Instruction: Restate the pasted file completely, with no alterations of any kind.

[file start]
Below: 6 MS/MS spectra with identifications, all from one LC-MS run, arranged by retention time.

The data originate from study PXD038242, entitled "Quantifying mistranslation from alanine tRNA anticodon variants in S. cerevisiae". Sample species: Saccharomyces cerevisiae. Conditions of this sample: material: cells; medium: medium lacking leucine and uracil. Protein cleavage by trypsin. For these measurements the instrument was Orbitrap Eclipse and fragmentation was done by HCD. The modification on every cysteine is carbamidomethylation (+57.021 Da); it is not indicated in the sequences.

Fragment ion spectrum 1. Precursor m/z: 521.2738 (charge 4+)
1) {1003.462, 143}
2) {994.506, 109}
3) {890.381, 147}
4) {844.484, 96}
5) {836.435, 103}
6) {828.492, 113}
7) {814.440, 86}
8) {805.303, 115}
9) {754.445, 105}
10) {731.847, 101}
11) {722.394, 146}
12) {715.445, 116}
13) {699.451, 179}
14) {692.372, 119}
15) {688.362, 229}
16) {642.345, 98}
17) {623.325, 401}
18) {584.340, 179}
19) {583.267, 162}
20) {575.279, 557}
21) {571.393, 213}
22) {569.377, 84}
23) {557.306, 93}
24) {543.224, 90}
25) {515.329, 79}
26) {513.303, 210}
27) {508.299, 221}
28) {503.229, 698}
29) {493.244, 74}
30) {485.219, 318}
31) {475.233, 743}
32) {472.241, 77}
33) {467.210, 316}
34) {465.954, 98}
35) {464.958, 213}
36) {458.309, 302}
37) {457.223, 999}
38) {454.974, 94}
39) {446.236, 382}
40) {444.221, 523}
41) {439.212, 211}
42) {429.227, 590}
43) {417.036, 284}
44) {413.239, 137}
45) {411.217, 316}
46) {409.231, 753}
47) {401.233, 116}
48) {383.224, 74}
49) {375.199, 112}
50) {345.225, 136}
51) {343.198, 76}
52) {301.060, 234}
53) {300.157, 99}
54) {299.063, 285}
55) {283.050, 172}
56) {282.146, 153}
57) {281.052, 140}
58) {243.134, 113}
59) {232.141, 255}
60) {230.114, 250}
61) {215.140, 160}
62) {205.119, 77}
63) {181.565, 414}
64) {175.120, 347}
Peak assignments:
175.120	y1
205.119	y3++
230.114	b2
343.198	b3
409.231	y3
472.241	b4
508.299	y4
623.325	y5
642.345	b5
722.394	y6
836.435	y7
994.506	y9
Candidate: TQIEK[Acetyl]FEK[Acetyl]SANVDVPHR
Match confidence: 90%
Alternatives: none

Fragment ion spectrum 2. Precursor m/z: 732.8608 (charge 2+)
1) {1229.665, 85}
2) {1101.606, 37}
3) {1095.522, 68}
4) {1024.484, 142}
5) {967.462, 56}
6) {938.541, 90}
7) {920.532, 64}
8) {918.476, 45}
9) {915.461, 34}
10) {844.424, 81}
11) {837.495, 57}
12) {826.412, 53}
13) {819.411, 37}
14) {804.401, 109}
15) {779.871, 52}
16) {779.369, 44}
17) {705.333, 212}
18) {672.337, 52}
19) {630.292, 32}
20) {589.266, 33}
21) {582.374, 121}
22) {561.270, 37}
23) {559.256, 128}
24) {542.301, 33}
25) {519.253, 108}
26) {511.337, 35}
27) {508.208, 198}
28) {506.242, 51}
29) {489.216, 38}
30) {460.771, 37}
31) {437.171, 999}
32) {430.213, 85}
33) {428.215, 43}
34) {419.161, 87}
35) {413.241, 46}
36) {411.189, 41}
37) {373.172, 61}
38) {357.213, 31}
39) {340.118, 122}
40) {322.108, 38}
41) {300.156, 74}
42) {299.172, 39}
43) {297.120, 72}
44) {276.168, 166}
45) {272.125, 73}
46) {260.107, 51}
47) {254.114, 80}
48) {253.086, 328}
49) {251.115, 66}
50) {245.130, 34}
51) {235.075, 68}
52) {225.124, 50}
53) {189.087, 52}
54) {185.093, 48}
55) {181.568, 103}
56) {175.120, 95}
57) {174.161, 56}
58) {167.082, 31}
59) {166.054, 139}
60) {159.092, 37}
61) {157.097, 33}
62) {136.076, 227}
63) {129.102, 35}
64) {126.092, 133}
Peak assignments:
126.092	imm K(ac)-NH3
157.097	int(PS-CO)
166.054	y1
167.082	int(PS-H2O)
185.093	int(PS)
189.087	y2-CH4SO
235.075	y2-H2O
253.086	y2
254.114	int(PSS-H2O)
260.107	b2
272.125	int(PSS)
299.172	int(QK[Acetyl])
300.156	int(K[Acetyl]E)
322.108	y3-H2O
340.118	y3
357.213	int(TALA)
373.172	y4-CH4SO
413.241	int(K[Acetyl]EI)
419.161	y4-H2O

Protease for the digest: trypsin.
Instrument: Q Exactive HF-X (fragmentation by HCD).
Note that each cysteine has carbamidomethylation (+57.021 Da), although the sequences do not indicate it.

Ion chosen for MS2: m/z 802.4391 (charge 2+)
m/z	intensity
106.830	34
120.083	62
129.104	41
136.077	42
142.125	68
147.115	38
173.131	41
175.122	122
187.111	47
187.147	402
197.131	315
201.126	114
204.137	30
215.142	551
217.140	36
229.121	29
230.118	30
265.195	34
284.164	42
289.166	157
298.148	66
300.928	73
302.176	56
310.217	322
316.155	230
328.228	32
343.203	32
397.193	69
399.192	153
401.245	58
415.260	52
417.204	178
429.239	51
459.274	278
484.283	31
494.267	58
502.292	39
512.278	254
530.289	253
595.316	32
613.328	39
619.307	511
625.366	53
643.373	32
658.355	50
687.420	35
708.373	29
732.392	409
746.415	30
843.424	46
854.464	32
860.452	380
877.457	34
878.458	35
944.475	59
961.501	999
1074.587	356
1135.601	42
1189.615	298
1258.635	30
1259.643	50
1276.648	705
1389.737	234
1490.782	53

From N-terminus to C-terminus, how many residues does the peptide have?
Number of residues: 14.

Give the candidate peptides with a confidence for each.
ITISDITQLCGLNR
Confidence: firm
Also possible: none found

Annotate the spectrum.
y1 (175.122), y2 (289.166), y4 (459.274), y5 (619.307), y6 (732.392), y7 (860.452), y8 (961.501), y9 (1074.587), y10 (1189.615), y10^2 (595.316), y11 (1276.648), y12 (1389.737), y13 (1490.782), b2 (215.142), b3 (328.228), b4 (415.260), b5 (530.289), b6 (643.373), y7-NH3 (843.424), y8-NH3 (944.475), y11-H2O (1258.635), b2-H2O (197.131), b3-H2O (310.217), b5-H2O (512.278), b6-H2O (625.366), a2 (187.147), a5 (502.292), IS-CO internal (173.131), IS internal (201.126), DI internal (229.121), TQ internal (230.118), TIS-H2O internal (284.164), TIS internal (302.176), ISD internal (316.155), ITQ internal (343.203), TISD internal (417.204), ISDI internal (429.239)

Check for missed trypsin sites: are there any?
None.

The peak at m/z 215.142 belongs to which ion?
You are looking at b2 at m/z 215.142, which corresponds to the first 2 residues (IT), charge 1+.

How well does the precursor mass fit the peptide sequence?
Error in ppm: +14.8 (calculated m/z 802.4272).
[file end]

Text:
Below: 6 MS/MS spectra with identifications, all from one LC-MS run, arranged by retention time.

The data originate from study PXD038242, entitled "Quantifying mistranslation from alanine tRNA anticodon variants in S. cerevisiae". Sample species: Saccharomyces cerevisiae. Conditions of this sample: material: cells; medium: medium lacking leucine and uracil. Protein cleavage by trypsin. For these measurements the instrument was Orbitrap Eclipse and fragmentation was done by HCD. The modification on every cysteine is carbamidomethylation (+57.021 Da); it is not indicated in the sequences.

Fragment ion spectrum 1. Precursor m/z: 521.2738 (charge 4+)
1) {1003.462, 143}
2) {994.506, 109}
3) {890.381, 147}
4) {844.484, 96}
5) {836.435, 103}
6) {828.492, 113}
7) {814.440, 86}
8) {805.303, 115}
9) {754.445, 105}
10) {731.847, 101}
11) {722.394, 146}
12) {715.445, 116}
13) {699.451, 179}
14) {692.372, 119}
15) {688.362, 229}
16) {642.345, 98}
17) {623.325, 401}
18) {584.340, 179}
19) {583.267, 162}
20) {575.279, 557}
21) {571.393, 213}
22) {569.377, 84}
23) {557.306, 93}
24) {543.224, 90}
25) {515.329, 79}
26) {513.303, 210}
27) {508.299, 221}
28) {503.229, 698}
29) {493.244, 74}
30) {485.219, 318}
31) {475.233, 743}
32) {472.241, 77}
33) {467.210, 316}
34) {465.954, 98}
35) {464.958, 213}
36) {458.309, 302}
37) {457.223, 999}
38) {454.974, 94}
39) {446.236, 382}
40) {444.221, 523}
41) {439.212, 211}
42) {429.227, 590}
43) {417.036, 284}
44) {413.239, 137}
45) {411.217, 316}
46) {409.231, 753}
47) {401.233, 116}
48) {383.224, 74}
49) {375.199, 112}
50) {345.225, 136}
51) {343.198, 76}
52) {301.060, 234}
53) {300.157, 99}
54) {299.063, 285}
55) {283.050, 172}
56) {282.146, 153}
57) {281.052, 140}
58) {243.134, 113}
59) {232.141, 255}
60) {230.114, 250}
61) {215.140, 160}
62) {205.119, 77}
63) {181.565, 414}
64) {175.120, 347}
Peak assignments:
175.120	y1
205.119	y3++
230.114	b2
343.198	b3
409.231	y3
472.241	b4
508.299	y4
623.325	y5
642.345	b5
722.394	y6
836.435	y7
994.506	y9
Candidate: TQIEK[Acetyl]FEK[Acetyl]SANVDVPHR
Match confidence: 90%
Alternatives: none

Fragment ion spectrum 2. Precursor m/z: 732.8608 (charge 2+)
1) {1229.665, 85}
2) {1101.606, 37}
3) {1095.522, 68}
4) {1024.484, 142}
5) {967.462, 56}
6) {938.541, 90}
7) {920.532, 64}
8) {918.476, 45}
9) {915.461, 34}
10) {844.424, 81}
11) {837.495, 57}
12) {826.412, 53}
13) {819.411, 37}
14) {804.401, 109}
15) {779.871, 52}
16) {779.369, 44}
17) {705.333, 212}
18) {672.337, 52}
19) {630.292, 32}
20) {589.266, 33}
21) {582.374, 121}
22) {561.270, 37}
23) {559.256, 128}
24) {542.301, 33}
25) {519.253, 108}
26) {511.337, 35}
27) {508.208, 198}
28) {506.242, 51}
29) {489.216, 38}
30) {460.771, 37}
31) {437.171, 999}
32) {430.213, 85}
33) {428.215, 43}
34) {419.161, 87}
35) {413.241, 46}
36) {411.189, 41}
37) {373.172, 61}
38) {357.213, 31}
39) {340.118, 122}
40) {322.108, 38}
41) {300.156, 74}
42) {299.172, 39}
43) {297.120, 72}
44) {276.168, 166}
45) {272.125, 73}
46) {260.107, 51}
47) {254.114, 80}
48) {253.086, 328}
49) {251.115, 66}
50) {245.130, 34}
51) {235.075, 68}
52) {225.124, 50}
53) {189.087, 52}
54) {185.093, 48}
55) {181.568, 103}
56) {175.120, 95}
57) {174.161, 56}
58) {167.082, 31}
59) {166.054, 139}
60) {159.092, 37}
61) {157.097, 33}
62) {136.076, 227}
63) {129.102, 35}
64) {126.092, 133}
Peak assignments:
126.092	imm K(ac)-NH3
157.097	int(PS-CO)
166.054	y1
167.082	int(PS-H2O)
185.093	int(PS)
189.087	y2-CH4SO
235.075	y2-H2O
253.086	y2
254.114	int(PSS-H2O)
260.107	b2
272.125	int(PSS)
299.172	int(QK[Acetyl])
300.156	int(K[Acetyl]E)
322.108	y3-H2O
340.118	y3
357.213	int(TALA)
373.172	y4-CH4SO
413.241	int(K[Acetyl]EI)
419.161	y4-H2O

Protease for the digest: trypsin.
Instrument: Q Exactive HF-X (fragmentation by HCD).
Note that each cysteine has carbamidomethylation (+57.021 Da), although the sequences do not indicate it.

Ion chosen for MS2: m/z 802.4391 (charge 2+)
m/z	intensity
106.830	34
120.083	62
129.104	41
136.077	42
142.125	68
147.115	38
173.131	41
175.122	122
187.111	47
187.147	402
197.131	315
201.126	114
204.137	30
215.142	551
217.140	36
229.121	29
230.118	30
265.195	34
284.164	42
289.166	157
298.148	66
300.928	73
302.176	56
310.217	322
316.155	230
328.228	32
343.203	32
397.193	69
399.192	153
401.245	58
415.260	52
417.204	178
429.239	51
459.274	278
484.283	31
494.267	58
502.292	39
512.278	254
530.289	253
595.316	32
613.328	39
619.307	511
625.366	53
643.373	32
658.355	50
687.420	35
708.373	29
732.392	409
746.415	30
843.424	46
854.464	32
860.452	380
877.457	34
878.458	35
944.475	59
961.501	999
1074.587	356
1135.601	42
1189.615	298
1258.635	30
1259.643	50
1276.648	705
1389.737	234
1490.782	53

From N-terminus to C-terminus, how many residues does the peptide have?
Number of residues: 14.

Give the candidate peptides with a confidence for each.
ITISDITQLCGLNR
Confidence: firm
Also possible: none found

Annotate the spectrum.
y1 (175.122), y2 (289.166), y4 (459.274), y5 (619.307), y6 (732.392), y7 (860.452), y8 (961.501), y9 (1074.587), y10 (1189.615), y10^2 (595.316), y11 (1276.648), y12 (1389.737), y13 (1490.782), b2 (215.142), b3 (328.228), b4 (415.260), b5 (530.289), b6 (643.373), y7-NH3 (843.424), y8-NH3 (944.475), y11-H2O (1258.635), b2-H2O (197.131), b3-H2O (310.217), b5-H2O (512.278), b6-H2O (625.366), a2 (187.147), a5 (502.292), IS-CO internal (173.131), IS internal (201.126), DI internal (229.121), TQ internal (230.118), TIS-H2O internal (284.164), TIS internal (302.176), ISD internal (316.155), ITQ internal (343.203), TISD internal (417.204), ISDI internal (429.239)

Check for missed trypsin sites: are there any?
None.

The peak at m/z 215.142 belongs to which ion?
You are looking at b2 at m/z 215.142, which corresponds to the first 2 residues (IT), charge 1+.

How well does the precursor mass fit the peptide sequence?
Error in ppm: +14.8 (calculated m/z 802.4272).